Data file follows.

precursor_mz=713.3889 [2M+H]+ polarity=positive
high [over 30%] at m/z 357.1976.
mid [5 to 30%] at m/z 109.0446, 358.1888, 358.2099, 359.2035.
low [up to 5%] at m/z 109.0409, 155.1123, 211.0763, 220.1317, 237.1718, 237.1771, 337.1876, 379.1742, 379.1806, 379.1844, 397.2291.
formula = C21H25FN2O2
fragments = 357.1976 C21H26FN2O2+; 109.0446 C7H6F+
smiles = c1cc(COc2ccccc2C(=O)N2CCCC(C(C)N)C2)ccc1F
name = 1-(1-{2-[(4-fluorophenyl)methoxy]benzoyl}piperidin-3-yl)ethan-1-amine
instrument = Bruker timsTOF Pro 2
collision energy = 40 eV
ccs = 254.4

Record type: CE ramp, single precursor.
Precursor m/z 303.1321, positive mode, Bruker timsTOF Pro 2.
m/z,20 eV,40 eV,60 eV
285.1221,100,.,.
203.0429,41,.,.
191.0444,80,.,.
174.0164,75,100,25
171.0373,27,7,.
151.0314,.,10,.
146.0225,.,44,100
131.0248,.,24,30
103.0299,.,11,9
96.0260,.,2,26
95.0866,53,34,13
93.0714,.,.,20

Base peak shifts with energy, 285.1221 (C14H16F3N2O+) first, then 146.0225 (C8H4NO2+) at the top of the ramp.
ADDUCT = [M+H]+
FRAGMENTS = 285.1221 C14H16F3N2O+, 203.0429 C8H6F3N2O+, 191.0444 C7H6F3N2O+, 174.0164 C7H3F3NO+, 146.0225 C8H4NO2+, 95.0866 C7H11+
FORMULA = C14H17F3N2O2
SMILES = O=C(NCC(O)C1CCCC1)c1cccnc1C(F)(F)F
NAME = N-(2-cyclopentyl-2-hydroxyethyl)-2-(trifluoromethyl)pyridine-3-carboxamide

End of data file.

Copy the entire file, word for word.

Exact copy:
precursor_mz=713.3889 [2M+H]+ polarity=positive
high [over 30%] at m/z 357.1976.
mid [5 to 30%] at m/z 109.0446, 358.1888, 358.2099, 359.2035.
low [up to 5%] at m/z 109.0409, 155.1123, 211.0763, 220.1317, 237.1718, 237.1771, 337.1876, 379.1742, 379.1806, 379.1844, 397.2291.
formula = C21H25FN2O2
fragments = 357.1976 C21H26FN2O2+; 109.0446 C7H6F+
smiles = c1cc(COc2ccccc2C(=O)N2CCCC(C(C)N)C2)ccc1F
name = 1-(1-{2-[(4-fluorophenyl)methoxy]benzoyl}piperidin-3-yl)ethan-1-amine
instrument = Bruker timsTOF Pro 2
collision energy = 40 eV
ccs = 254.4

Record type: CE ramp, single precursor.
Precursor m/z 303.1321, positive mode, Bruker timsTOF Pro 2.
m/z,20 eV,40 eV,60 eV
285.1221,100,.,.
203.0429,41,.,.
191.0444,80,.,.
174.0164,75,100,25
171.0373,27,7,.
151.0314,.,10,.
146.0225,.,44,100
131.0248,.,24,30
103.0299,.,11,9
96.0260,.,2,26
95.0866,53,34,13
93.0714,.,.,20

Base peak shifts with energy, 285.1221 (C14H16F3N2O+) first, then 146.0225 (C8H4NO2+) at the top of the ramp.
ADDUCT = [M+H]+
FRAGMENTS = 285.1221 C14H16F3N2O+, 203.0429 C8H6F3N2O+, 191.0444 C7H6F3N2O+, 174.0164 C7H3F3NO+, 146.0225 C8H4NO2+, 95.0866 C7H11+
FORMULA = C14H17F3N2O2
SMILES = O=C(NCC(O)C1CCCC1)c1cccnc1C(F)(F)F
NAME = N-(2-cyclopentyl-2-hydroxyethyl)-2-(trifluoromethyl)pyridine-3-carboxamide